Now, the whole weird world of ultramarathon running is fixated on those Tennessee woods each spring, when Barkley Marathon runners recreate—or reinterpret—James Earl Ray’s famous escape. Competitors wade through a drainage tunnel beneath the prison, navigate a hellacious off-trail route, and climb over six Smoky Mountain peaks—a 26-mile course that they repeat five times. That’s not to mention the bugs, briers, and befuddling race rules: Laz gives runners only vague information about the course and changes it each year, keeping the prospect of finishing at the ragged edge of possibility. Assistance is banned on the course: Crews of family and friends are allowed only at the campground at the end of each loop. Also banned are phones and GPS devices—for navigation, runners are allowed only a compass. (There are, however, no restrictions on the amount of food and liquids runners can carry in their packs.) So few are able to finish—just 17 of 962 starters in the last 28 years—that it’s widely regarded as the world’s most difficult footrace.
Among their challenges are to find 13 paperback books—including Heart of Darkness, The Most Dangerous Game, and A Time to Die—hidden along the course, tear a designated page from each, and then hand them to Laz after each loop to prove they stayed on course. Runners must complete all five loops in 60 hours or be disqualified. And they don’t even know when the race will start—only that Laz will blow a conch shell at the campground start area sometime during a midnight-to-noon window to signal they have one hour to get ready. Then he lights a cigarette—Laz’s signature stand-in for the traditional firing of a starter pistol.
The application process used to whittle down the 1,200 annual applicants to 40 starters is nearly as daunting as the race. There is no race website. You must figure out Laz’s address, take an exam, and submit an essay on why you want to run Barkley. “This weeds out the impulse shoppers and tells me something about their experience and motivation,” Laz explains. “Even if they’re not articulate, the writing reveals something of themselves.” If you’re accepted—Laz favors a mix of elite runners, race veterans, and ordinary-but-eager runners from around the world—you receive a “condolence letter” and must bring a license plate from your state or country (they’re hung from wires tied to trees at the start), a T-shirt for Laz’s closet, and the $1.60 entry fee (a penny for each of the race’s 160 kilometers).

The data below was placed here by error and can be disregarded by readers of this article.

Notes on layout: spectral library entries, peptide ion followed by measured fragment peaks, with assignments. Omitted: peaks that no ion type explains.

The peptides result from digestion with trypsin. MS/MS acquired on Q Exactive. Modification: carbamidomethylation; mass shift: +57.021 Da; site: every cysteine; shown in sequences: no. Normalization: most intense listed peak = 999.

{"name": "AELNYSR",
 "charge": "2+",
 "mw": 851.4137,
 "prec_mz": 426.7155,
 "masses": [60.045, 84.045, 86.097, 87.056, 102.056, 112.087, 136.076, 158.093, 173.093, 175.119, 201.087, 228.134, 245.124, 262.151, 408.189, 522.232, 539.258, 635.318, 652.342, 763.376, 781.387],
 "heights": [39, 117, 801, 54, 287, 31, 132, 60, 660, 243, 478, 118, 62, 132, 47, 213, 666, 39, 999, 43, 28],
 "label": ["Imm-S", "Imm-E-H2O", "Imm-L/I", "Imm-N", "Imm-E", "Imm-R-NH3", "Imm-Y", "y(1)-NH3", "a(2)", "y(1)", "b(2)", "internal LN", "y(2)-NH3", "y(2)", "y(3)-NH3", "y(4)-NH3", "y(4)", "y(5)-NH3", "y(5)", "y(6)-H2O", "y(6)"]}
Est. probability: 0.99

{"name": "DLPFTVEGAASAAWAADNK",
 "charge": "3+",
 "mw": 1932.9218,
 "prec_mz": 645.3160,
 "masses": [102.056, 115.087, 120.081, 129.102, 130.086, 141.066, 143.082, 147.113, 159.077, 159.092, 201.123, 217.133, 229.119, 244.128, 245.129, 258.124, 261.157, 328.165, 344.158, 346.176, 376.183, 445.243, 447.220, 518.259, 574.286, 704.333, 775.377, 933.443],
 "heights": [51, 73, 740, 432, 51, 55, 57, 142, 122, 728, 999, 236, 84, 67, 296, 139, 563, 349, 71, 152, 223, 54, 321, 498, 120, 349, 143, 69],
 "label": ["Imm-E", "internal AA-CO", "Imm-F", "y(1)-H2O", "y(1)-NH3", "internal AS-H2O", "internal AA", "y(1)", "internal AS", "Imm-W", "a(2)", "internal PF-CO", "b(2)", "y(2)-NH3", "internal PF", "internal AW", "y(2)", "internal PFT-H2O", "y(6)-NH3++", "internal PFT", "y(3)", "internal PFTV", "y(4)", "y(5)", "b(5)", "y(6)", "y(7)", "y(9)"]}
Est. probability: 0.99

At 12:42 a.m. on April Fool’s Day, a little more than two months shy of the 40th anniversary of James Earl Ray’s fateful dash for the hills, Laz blows the conch. On just an hour or two of sleep, the runners hastily prepare for the next two and a half days: Packs are packed, muscles are stretched, feet are taped, headlamps are donned. Soon the runners take off from the campground’s yellow gate as they have since the first Barkley in 1986. “After I light my cigarette, I can relax,” says Laz, now 61, who chain smokes through the entire race, never leaving the campground so he won’t miss a runner’s arrival. “Now it’s time for them to sweat.”
Frozen Head State Park, in northeastern Tennessee’s Coal Country, is a mountainscape of peaks, ridges, and escarpments, its deadfalls and leaves concealing roots and rocks like land mines. Many of the hardwood trees are an arm’s length apart, turning the off-trail scrambling that accounts for most of the route into a slalom course. Precise compass reading is critical. So is hill climbing on aptly nicknamed Hillpocalypse, Big Hell, and Zipline. On Danger Dave’s Climbing Wall, runners must grab boulders, branches, or bare soil in front of them to prevent a face-plant. Thousands of blown-down trees and creeks form a natural obstacle course. A Hungarian runner impaled his knee on a broken branch in 2007. Two runners have broken their ankles.